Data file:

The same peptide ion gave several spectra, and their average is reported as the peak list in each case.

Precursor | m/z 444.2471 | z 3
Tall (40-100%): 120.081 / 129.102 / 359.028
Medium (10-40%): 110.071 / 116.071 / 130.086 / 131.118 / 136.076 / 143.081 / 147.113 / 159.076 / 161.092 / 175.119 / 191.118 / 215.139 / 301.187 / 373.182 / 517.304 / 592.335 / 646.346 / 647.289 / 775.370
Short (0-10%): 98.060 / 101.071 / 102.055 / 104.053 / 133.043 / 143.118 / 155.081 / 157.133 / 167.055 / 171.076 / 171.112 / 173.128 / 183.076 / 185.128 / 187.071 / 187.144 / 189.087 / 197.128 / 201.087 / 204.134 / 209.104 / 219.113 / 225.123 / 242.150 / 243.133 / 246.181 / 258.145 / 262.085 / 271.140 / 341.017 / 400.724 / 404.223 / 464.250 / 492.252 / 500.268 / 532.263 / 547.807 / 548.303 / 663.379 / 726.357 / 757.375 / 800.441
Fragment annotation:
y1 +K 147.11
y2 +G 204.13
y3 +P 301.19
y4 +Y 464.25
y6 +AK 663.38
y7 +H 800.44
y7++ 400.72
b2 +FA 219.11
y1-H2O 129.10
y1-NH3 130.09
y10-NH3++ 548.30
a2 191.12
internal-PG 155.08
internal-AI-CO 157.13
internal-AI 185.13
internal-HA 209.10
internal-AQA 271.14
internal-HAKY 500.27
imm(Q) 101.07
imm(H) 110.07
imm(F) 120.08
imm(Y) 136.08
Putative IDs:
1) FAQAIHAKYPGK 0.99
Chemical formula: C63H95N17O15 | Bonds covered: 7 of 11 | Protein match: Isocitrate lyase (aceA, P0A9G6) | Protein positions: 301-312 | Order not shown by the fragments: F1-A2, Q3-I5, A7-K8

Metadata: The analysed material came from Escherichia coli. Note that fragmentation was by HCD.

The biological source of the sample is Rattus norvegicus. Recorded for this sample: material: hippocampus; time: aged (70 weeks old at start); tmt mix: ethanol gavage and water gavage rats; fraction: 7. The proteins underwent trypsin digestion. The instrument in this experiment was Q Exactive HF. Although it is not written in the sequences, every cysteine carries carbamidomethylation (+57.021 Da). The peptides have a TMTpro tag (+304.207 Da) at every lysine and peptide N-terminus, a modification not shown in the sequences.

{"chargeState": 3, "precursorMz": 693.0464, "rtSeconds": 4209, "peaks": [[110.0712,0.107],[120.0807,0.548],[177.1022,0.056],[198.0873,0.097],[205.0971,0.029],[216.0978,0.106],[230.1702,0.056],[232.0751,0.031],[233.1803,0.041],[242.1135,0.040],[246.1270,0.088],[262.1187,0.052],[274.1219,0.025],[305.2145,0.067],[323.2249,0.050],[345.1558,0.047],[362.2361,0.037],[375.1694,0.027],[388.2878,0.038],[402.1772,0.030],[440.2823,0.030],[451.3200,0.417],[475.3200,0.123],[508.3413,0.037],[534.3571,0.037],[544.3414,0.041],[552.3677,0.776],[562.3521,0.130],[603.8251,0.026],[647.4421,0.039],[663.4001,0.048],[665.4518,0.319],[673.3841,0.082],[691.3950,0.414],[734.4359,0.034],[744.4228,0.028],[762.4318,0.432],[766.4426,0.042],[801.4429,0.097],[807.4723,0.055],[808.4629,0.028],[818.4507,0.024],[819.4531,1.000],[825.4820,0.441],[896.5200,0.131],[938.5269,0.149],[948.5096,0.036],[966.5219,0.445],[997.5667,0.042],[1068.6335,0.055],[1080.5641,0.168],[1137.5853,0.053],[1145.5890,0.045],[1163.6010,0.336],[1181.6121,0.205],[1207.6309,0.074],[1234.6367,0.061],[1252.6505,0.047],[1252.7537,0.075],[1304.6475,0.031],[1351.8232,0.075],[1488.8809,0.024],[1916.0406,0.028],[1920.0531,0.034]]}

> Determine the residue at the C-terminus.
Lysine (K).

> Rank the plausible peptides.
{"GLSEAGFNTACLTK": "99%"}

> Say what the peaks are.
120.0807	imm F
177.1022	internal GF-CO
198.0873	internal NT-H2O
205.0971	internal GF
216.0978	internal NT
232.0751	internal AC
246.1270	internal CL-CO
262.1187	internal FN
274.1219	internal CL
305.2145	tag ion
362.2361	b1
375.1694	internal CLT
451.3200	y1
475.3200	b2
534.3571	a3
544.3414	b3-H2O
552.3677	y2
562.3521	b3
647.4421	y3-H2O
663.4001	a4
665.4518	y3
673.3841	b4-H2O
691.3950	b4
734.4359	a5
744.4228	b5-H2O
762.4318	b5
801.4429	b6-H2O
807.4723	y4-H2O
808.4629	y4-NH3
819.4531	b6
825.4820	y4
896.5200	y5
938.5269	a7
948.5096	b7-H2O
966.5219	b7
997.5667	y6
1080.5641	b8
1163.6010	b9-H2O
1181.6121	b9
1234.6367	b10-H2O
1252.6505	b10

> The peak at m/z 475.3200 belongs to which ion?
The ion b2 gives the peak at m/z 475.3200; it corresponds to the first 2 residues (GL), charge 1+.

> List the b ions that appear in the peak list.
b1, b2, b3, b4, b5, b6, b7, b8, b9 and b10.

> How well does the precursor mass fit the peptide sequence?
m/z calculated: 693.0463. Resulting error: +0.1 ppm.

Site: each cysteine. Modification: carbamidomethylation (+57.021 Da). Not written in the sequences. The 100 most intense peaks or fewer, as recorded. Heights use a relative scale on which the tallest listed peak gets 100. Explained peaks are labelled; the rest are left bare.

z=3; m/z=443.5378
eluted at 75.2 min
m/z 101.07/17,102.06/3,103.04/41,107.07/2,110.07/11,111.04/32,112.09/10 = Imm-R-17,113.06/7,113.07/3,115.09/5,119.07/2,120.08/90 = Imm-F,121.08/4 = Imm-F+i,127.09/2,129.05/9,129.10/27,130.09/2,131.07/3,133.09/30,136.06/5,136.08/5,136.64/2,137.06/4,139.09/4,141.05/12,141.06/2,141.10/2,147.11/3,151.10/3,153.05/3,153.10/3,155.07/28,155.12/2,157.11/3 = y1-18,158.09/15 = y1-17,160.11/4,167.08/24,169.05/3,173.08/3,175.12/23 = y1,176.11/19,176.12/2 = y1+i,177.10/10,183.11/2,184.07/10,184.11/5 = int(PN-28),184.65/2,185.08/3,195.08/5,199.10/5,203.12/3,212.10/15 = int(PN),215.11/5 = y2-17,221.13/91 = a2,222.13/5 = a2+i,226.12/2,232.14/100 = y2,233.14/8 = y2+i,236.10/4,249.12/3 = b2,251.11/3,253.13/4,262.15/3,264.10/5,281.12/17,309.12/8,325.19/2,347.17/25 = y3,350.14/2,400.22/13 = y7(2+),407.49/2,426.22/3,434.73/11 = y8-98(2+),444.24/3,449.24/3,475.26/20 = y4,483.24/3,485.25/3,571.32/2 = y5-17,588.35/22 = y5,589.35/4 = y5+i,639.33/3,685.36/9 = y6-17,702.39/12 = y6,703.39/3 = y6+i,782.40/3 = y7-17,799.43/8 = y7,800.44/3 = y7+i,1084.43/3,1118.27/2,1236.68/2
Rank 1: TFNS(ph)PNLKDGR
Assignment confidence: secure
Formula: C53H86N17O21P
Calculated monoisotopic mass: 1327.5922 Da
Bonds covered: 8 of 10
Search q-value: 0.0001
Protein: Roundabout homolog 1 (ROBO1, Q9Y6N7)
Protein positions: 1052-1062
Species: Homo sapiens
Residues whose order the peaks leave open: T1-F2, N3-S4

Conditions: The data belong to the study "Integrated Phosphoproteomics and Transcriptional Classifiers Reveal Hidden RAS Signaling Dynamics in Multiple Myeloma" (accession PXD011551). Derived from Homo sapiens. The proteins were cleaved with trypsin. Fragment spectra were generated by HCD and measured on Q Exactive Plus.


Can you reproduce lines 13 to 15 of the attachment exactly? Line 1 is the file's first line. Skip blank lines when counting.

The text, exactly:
y7++ 400.72
b2 +FA 219.11
y1-H2O 129.10